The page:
If you have been paying attention to the line-up of indie games on the horizon, you might be aware of the laundry list of upcoming games set in space.
Games like the Dead Space Remake, Calisto Protocol from the makers of Dead Space, and ROUTINE, to name a few. It may seem a little overzealous of these developers to collectively make a bunch of space-based horror games, but you can see why that setting is so appealing.
An endless black vacuum of space where no one can hear you scream, and a single pin-sized breach in your ship can have devastating consequences; what’s not terrifying about that?
Well, what if we dialed back the horror but kept the mystery, the intrigue, the compelling narrative hook, and a buttload of tension. Well, then you would have something that looks like the subject of this Deliver Us The Moon PS5 Review.
Initially released back in 2018 after a successful Kickstarter campaign, Deliver Us The Moon introduced us to a world on the brink of collapse, with depleted resources becoming a pressing issue, and destructive sandstorms turning the earth into a huge, barren desert.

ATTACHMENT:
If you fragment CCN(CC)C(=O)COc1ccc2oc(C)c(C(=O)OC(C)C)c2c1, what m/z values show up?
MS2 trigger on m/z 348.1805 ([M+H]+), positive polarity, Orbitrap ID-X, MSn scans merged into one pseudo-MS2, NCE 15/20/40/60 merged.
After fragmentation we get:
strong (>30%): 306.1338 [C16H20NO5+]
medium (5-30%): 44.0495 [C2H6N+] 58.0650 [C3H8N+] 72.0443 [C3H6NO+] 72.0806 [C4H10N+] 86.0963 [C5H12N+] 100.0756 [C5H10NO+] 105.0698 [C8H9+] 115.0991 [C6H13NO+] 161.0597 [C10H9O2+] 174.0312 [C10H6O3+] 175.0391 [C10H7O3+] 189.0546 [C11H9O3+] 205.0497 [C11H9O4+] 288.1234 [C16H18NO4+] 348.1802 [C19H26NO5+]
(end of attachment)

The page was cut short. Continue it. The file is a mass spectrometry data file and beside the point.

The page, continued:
The solution is as clear as day; the only problem is that it resides hundreds of miles above the earth’s atmosphere. With what little resources are available, the earth’s space program WSO has managed to put together one last gasp attempt to save the earth, restore power, and give humanity a lifeline. That last attempt lies in your hands. You, a solitary astronaut, must save the world. No pressure.
It’s an incredible narrative premise, and the game does an excellent job of following through on this premise with killer storytelling throughout and gripping gameplay; and with the new next-gen update, the game looks better than ever.